GAO Report – Additional Actions Needed to Strengthen Customs and Border Protection Efforts to Mitigate Risk of Employee Corruption and Misconduct
The United States Government Accountability Office report (link below) delivered to Congressional requesters is comprehensively summarized by its very title: “Additional Actions Needed to Strengthen CBP [Customs and Border Protection] Efforts to Mitigate Risk of Employee Corruption and Misconduct”
“CBP is the largest uniformed law enforcement agency in the United States, with approximately 21,400 BPAs patrolling between the nation’s ports of entry and more than 20,000 CBPOs stationed at air, land, and seaports nationwide at the end of fiscal year 2011. … The total number of CBP employees increased from 43,545 in fiscal year 2006 to 60,591 as of August 2012….
On the U.S. southwest border, there are about 5,500 CBPOs and 18,000 BPAs as of the end of fiscal year 2011. CBPOs, based within OFO, are responsible for processing immigration documentation of passengers and pedestrians and inspecting vehicles and cargo at U.S. ports of entry. BPAs are based within the USBP and are responsible for enforcing immigration laws across the territory in between the ports of entry and at checkpoints located inside the U.S. border. Together, CBPOs and BPAs are responsible for detecting and preventing the illegal entry of persons and contraband, including terrorists and weapons of mass destruction, across the border.”
The GAO report concluded that much more could be done to decrease misconduct and corruption in the agency:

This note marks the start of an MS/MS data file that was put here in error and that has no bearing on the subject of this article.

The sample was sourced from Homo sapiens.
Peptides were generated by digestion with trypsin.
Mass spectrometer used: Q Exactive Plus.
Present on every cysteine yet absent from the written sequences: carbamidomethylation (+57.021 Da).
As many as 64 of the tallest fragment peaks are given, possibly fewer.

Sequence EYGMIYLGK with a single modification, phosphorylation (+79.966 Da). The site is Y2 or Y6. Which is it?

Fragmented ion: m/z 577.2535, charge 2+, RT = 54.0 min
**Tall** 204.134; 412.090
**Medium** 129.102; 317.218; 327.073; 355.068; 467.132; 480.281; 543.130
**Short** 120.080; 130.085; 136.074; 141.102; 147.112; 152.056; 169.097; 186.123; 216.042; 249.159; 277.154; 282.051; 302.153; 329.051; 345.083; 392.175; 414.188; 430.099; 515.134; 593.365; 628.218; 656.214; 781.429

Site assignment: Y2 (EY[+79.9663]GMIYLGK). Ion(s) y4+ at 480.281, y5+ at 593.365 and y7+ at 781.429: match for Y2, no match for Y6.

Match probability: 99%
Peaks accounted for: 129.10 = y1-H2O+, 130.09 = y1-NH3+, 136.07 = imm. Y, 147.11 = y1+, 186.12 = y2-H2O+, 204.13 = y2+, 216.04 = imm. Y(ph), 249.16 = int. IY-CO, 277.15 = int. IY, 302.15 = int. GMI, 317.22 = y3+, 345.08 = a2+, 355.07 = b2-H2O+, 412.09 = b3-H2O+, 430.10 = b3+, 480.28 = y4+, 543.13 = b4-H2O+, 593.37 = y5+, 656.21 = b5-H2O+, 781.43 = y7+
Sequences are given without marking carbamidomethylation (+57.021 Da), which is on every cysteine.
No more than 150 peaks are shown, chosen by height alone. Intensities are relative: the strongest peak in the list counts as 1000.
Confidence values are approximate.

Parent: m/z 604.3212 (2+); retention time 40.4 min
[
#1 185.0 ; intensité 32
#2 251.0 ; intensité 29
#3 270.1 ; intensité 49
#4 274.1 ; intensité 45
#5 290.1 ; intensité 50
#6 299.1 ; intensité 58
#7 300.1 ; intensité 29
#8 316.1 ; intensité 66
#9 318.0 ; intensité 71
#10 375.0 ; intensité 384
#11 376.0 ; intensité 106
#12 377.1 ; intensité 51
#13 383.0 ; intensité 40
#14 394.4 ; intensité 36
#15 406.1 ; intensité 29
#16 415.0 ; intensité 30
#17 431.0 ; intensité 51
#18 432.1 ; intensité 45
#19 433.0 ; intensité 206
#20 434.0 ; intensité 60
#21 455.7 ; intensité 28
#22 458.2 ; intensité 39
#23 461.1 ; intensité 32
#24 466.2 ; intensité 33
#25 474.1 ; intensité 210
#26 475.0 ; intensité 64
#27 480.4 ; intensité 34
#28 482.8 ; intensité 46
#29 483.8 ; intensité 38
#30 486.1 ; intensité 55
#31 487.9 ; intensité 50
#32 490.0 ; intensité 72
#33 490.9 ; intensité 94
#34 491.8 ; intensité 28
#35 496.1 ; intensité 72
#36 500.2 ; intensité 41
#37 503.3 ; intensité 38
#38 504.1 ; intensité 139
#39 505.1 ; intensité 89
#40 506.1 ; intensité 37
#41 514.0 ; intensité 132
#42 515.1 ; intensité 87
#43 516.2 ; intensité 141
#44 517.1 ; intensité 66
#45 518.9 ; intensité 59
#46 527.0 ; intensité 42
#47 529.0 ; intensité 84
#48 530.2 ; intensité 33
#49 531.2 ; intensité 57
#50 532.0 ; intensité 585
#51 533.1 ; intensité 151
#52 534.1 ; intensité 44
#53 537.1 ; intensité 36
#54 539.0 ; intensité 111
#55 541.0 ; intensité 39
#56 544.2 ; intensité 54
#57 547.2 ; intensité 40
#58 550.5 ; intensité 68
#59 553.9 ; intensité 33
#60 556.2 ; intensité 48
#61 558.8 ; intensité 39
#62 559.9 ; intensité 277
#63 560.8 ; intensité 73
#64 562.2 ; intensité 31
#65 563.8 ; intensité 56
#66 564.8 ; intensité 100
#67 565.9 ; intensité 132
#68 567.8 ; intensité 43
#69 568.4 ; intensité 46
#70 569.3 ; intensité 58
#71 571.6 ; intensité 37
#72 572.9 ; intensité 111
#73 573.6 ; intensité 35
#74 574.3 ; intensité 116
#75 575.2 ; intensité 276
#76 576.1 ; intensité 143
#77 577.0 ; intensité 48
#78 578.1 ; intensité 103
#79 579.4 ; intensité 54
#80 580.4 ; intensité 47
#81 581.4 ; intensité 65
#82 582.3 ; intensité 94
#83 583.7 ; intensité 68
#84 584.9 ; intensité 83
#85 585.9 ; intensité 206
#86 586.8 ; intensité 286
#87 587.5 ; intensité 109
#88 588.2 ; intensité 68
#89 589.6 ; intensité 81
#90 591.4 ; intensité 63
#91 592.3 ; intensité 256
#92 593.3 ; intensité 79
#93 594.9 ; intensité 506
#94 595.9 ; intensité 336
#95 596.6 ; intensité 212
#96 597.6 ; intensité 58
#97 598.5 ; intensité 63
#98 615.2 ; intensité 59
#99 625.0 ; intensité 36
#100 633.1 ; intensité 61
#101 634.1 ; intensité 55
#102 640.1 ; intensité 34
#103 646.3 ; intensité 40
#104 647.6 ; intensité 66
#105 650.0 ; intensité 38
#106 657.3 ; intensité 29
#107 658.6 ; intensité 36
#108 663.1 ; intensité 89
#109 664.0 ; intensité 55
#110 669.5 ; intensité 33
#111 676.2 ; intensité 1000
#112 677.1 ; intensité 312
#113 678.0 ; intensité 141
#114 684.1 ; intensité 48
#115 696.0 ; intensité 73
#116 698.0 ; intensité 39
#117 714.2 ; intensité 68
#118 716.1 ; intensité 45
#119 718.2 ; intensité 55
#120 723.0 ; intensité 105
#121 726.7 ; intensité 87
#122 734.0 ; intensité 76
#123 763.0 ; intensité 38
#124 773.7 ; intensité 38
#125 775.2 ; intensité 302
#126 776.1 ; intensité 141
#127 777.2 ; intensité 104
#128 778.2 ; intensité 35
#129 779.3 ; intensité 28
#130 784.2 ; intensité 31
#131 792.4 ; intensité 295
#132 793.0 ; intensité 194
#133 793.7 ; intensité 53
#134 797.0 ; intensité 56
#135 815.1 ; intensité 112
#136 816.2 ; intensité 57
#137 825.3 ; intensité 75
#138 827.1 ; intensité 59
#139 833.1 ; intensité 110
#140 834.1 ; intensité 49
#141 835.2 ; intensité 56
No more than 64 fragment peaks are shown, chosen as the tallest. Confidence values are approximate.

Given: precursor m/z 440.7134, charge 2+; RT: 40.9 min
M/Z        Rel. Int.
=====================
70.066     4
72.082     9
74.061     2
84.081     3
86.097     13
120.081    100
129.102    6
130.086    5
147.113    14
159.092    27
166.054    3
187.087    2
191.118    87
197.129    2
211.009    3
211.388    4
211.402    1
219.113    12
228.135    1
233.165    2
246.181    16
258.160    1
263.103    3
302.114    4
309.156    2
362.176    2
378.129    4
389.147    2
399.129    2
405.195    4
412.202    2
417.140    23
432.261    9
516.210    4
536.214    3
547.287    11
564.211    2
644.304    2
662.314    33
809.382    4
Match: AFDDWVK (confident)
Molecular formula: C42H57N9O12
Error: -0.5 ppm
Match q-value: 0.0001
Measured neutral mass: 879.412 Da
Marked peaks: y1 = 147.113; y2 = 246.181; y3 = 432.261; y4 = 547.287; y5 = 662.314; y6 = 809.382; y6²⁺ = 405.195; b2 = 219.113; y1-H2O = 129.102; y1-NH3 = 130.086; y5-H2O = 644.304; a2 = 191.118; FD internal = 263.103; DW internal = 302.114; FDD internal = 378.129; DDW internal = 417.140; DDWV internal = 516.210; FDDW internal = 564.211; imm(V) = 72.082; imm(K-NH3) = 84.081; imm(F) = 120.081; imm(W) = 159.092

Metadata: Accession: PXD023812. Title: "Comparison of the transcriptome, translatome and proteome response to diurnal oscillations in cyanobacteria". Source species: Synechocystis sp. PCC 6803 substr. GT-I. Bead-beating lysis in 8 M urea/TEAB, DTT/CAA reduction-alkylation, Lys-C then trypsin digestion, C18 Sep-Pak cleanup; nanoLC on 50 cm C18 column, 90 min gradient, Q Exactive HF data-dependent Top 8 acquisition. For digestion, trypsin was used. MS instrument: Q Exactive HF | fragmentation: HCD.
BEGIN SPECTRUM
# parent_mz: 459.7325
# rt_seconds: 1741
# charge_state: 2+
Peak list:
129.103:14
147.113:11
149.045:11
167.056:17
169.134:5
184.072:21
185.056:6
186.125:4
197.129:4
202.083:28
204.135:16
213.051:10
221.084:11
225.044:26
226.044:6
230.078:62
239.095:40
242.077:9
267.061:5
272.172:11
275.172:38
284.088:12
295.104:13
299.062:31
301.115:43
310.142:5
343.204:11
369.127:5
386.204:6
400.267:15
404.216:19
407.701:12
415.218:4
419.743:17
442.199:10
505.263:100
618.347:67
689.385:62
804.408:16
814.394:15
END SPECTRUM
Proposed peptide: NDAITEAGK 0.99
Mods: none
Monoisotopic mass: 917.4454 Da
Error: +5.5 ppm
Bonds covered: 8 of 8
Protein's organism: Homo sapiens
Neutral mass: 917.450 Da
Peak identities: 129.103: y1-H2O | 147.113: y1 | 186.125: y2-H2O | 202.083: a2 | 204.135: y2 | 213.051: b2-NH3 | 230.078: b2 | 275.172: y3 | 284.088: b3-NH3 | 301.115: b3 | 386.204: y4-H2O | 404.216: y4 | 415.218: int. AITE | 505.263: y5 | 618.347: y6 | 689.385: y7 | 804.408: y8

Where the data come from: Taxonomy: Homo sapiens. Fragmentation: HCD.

“Data indicate that the overwhelming majority of CBP employees adhere to the agency’s integrity standards; however, a small minority have been convicted of engaging in corruption due, in part, to the increasing pressure from drug-trafficking and other transnational criminal organizations that are targeting CBPOs and BPAs, particularly along the southwest U.S. border. The Acting Commissioner of CBP testified that no act of corruption within the agency can or will be tolerated and that acts of corruption compromise CBP’s ability to achieve its mission to secure America’s borders against all threats while facilitating and expediting legal travel and trade. Strategic and continuous monitoring of operational vulnerabilities is important given the shifting tactics of drug-trafficking organizations seeking to infiltrate the agency. Therefore, CBP has taken steps to mitigate the risk of misconduct and corruption among incoming CBPOs and BPAs by implementing controls during the preemployment screening process. However, tracking and maintaining data on the results of its screening tools for applicants, a feasibility assessment for potential expansion of polygraph requirements, and a robust quality assurance program for background investigations and periodic reinvestigations that ensures reviews are consistently conducted and documented could better position CBP to mitigate risk of employee corruption. In addition, clear roles and responsibilities for OFO’s integrity officers developed in coordination with appropriate stakeholders such as CBP IA could help CBP ensure that the program is operating effectively. Moreover, establishing a target time frame for completing a comprehensive integrity strategy could help CBP ensure sufficient progress toward its development and implementation. In addition, completed, postcorruption analysis reports of former CBP employees who have been arrested for corruption could better position CBP to implement any lessons learned from these cases.”